Video: Stained glass windows installed at VF Catholic Church
by Sara Peterson-Davis
Few had much to say for the red, blue, green and gold glass panes set in the windows of St. Mary’s Immaculate Conception Catholic Church in Valley Falls, except that maybe they let in more light than the heavy curtains that had hung there before.
But there was one exception – a priest who would come to the church every so often to celebrate Mass.
“We had one priest who liked them because he said it reminded him of KU (University of Kansas),” recalled long-time parishioner Mary Ann Reschke. “He was the only priest who ever had something positive to say about them.”
Over the last two years, Reschke and other parishioners have watched in awe as the interior of the 84-year-old church has been transformed. The solid colored panes have slowly been replaced with intricate stained glass windows depicting the mysteries of the rosary.
“I never believed it would change the interior of the church so much,” said Larry Heinen, who like Reschke has served on a committee overseeing the design and installation of the new windows. “It is just so much lighter.”
On Dec. 6, the St. Mary’s congregation will have the 10 new stained glass windows blessed as part of the parish’s 150th anniversary celebration. Archbishop Joseph Naumann, of the Archdiocese of Kansas City in Kansas, will lead the event.
Seeing stained glass windows installed in St. Mary’s sanctuary was a long time coming. The Great Depression put an end to initial plans to raise money for the windows in the years just after the church was completed in 1925.
Without stained glass, long-time parishioners recall the original clear glass windows were first covered with heavy curtains and then with the colored panes.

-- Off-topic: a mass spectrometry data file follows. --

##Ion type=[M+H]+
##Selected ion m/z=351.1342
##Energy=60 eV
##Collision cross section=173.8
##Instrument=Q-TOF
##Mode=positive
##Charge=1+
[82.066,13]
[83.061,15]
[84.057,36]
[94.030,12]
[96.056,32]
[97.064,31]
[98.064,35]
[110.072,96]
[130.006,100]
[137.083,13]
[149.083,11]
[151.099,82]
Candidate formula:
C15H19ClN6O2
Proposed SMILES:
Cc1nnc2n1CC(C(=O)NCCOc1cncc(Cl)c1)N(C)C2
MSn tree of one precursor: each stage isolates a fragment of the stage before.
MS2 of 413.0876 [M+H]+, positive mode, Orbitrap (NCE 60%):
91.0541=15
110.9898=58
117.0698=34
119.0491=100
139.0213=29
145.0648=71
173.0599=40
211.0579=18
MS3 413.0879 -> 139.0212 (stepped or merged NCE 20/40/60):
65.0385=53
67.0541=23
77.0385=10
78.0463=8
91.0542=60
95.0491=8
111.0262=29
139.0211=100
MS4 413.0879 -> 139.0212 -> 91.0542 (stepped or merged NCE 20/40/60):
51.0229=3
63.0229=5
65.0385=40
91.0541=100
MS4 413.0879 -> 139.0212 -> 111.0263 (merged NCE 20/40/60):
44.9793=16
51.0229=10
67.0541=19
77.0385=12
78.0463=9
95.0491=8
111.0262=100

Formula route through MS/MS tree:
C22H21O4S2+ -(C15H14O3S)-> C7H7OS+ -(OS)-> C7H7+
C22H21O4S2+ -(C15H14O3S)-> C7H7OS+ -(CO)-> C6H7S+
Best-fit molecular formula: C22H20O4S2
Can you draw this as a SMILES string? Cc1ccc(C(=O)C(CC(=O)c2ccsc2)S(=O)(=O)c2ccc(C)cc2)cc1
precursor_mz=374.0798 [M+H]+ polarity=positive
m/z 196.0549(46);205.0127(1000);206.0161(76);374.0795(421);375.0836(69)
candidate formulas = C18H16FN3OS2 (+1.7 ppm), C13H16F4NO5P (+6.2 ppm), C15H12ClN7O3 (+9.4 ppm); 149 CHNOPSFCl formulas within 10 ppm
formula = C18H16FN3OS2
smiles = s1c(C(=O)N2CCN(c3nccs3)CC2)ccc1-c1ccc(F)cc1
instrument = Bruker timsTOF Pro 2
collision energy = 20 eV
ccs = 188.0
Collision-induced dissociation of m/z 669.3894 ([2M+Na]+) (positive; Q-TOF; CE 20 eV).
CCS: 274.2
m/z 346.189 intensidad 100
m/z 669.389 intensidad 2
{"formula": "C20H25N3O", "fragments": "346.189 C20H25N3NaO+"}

Not that the idea of installing stained glass windows was forgotten. Throughout the years parishioners talked about raising money to buy windows to match the rose window above the church’s main entrance and the few smaller ones scattered throughout the building. But nothing was formally organized.
In the late 1950s, Mary Hackett donated 160 acres of farm ground near Half Mound to the church with a request that a stained glass window be erected in memory of her and her husband, Philip. Although there was a memorial to the Hacketts at the church, it was not a stained glass window.
“Everybody always talked about it (raising money for the windows), but they never did anything,” said Alice Frakes, who reached into her pocket one day and gave a $100 donation for stained glass windows. “I gave $100 whenever I could.”
A committee was created to choose a theme for the future windows. The committee’s members recommended that the windows on the east side of the sanctuary be dedicated to the Glorious Mysteries of the Rosary, which include the Resurrection of Jesus, the Ascension of Jesus into Heaven, the Descent of the Holy Spirit, the Assumption of Mary into Heaven and the Coronation of Mary. The windows on the west side depict the Rosary’s Mysteries of Light, which include the Baptism of Jesus in the Jordan River, the Wedding Feast at Cana, the Proclamation of the Kingdom, the Transfiguration on Mount Tabor and the Last Supper.
Members of the window committee believe St. Mary’s may be one of the few, if not the only, Catholic church to have windows depicting the Mysteries of Light, which were introduced by Pope John Paul II in 2002. These newest mysteries, which joined the Joyful, Sorrowful and Glorious Mysteries, were instituted to focus on the public life of Jesus and to reveal his role as the light of the world.